Today’s POP RESCUE from a fate uncertain, is the 1989 fifth album Cosmic Thing by American new-wave band The B-52’s. Will this album make you hurry up and bring your jukebox money, or does it belong to the Deadbeat Club? Read on…
This 10 track CD opens with titular track Cosmic Thing, and we’re straight into a pacey beat, and Fred Schneider’s familiar shout-speak vocal style. This is the first of 6 tracks on the album produced by legendary Chic bass magician and songwriter, Nile Rodgers. This is definitely up-beat, bright, and cheerful as the B-52’s encourage you to ‘shake your honeybuns’. This is a real foot-tapping perfect opener, and it stood as the album’s second single. Sadly, it didn’t chart in the UK.
We’re then into Dry Country, with the tempo dropping a little as a nice little repeated guitar and vocal riff leads us to the first verse. This is quite a gentle and subdued song in contrast to the previous song, and Fred, Kate Pierson and Cindy Wilson all seem to get an equal share of vocals. It’s a plodder, but nice enough.
Deadbeat Club is next, and the opening few bars seem momentarily reminiscent of hit Love Shack (next), before switching to a more guitar-led song. Cindy and Kate take the lead vocals here, and I’m reminded of Belinda Carlisle, Fuzzbox or a female R.E.M here in their style – and it all makes some sense when you see the video and spot Michael Stipe from R.E.M! The vocal harmonies aim high for the chorus, giving a good contrast to Fred’s vocals. It has a bit more energy than Dry Country, but failed to chart in the UK when released as a single.
The familiar opener of mega hit Love Shack follows this, and this is (of course) the very slightly different album version. The party sound, vocal contrasts been the quirky sounding Schneider vs Cindy and Kate, alongside the kooky video, really must have fuelled this song to its eventual success. It reached #2 in the UK singles chart, and somehow didn’t hit #1 despite the airplay, and the decades of inclusion in compilations, and parties. It is a masterpiece, and one that had producer Don Was (of Was (Not Was) fame) on his 1st of 4 producer credits on the album.
In contrast to the party in the previous song, a gentle wave of birdsong leads us into Junebug, as the sounds merge into a series of instrument sounds. A beat that reminds me a little of Walk Like An Egyptian by The Bangles, drops in and it is joined by some simple guitar strumming before Fred arrives on the mic. The track slowly builds musically and vocally as Cindy and Kate join in with some more roaring harmonies. Again, it’s another nice foot-tapper of a song, with the vocal interplay continuing to be quite fun.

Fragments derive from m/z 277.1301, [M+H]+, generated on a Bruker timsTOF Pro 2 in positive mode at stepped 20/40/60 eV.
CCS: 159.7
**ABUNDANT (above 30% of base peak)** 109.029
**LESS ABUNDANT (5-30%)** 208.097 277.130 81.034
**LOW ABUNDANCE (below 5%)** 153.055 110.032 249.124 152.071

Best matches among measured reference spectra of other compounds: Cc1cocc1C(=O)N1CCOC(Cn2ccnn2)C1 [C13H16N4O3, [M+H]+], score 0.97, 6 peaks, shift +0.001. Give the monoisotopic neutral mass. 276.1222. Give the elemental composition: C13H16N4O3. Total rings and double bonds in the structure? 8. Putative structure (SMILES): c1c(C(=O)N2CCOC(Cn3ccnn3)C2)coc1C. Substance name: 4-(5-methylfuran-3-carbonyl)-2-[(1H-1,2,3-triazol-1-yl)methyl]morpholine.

Fourth single Roam follows this, opening with some angelic vocal harmonies, before a guitar and simple beat arrives. We’re treated to a glimpse of Kate’s rock vocals before handclaps drop in and we’re returned to an almost-R.E.M sound. The track gave the band a moderate UK hit single, charting at #17. It is quite a gentle melodious song, but lacks the energy that the UK had been teased with preceding single, Love Shack.
Next up is Bushfire, and this has some wonderful affected vocals from Fred before it gives away to racing guitars and rock beats. There is an energy in this track, and this culminates in the chorus, with the vocal play present again, keeping the ladies and Fred’s vocals away from each other. This gives each the benefit of being able to show off, and Kate certainly takes this opportunity in the mid-section.
Lead single Channel Z follows that, with a nice little guitar riff. The vocals here are wonderful – lots of power, beautiful harmonies, but the track is a bit subdued. The track didn’t chart in the UK until it was released later after the success of Roam and Love Shack, but it stalled at #61. The track has a false bottom, by which time it has kind of found itself, but has to end.
Topaz follows this, and sounds like a little summery cheerful song by someone else. Once again, we’re treated to some wonderful vocal harmonies from Kate and Cindy with occasional Fred dropping in to contrast perfectly in the chorus. The verses sing of landscapes and seascapes, and then on to planets and universes – and it almost has you drifting into space along with it. It’s a really nice little song.
The album closes with Follow Your Bliss, an instrumental track. This is a gentle synth track with moody guitars, sounding like the closing credits, of a ‘cosmic thing’. Whilst it doesn’t ‘sound like’ The B-52s, it is a nice little track.
Over all, this album is pretty good. The vocal contrasts between Fred Schneider, Kate Pierson, and Cindy Wilson work repeatedly well, and in some tracks they really really shine together. With Nile Rodgers and Don Was on production dials, it does give the album two subtly different sounds. One, is the bigger, braver, confident tracks – of which the hugely successful Love Shack sits, the other is a female R.E.M that sounds great but doesn’t dare too much – in which Roam and Bushfire sits.
Love Shack is undoubtedly a highlight here, but it also has Topaz, Bushfire, and Cosmic Thing close at hand. Whilst there’s no bad tracks here, songs like Dry Country, and Deadbeat Club are weaker.
- POP RESCUE 2021 RATING: 4 / 5
- 1989 UK ALBUM CHART PEAK: #8, certified Platinum by The BPI.
- POP RESCUE COST: £1.64 from an eBay seller.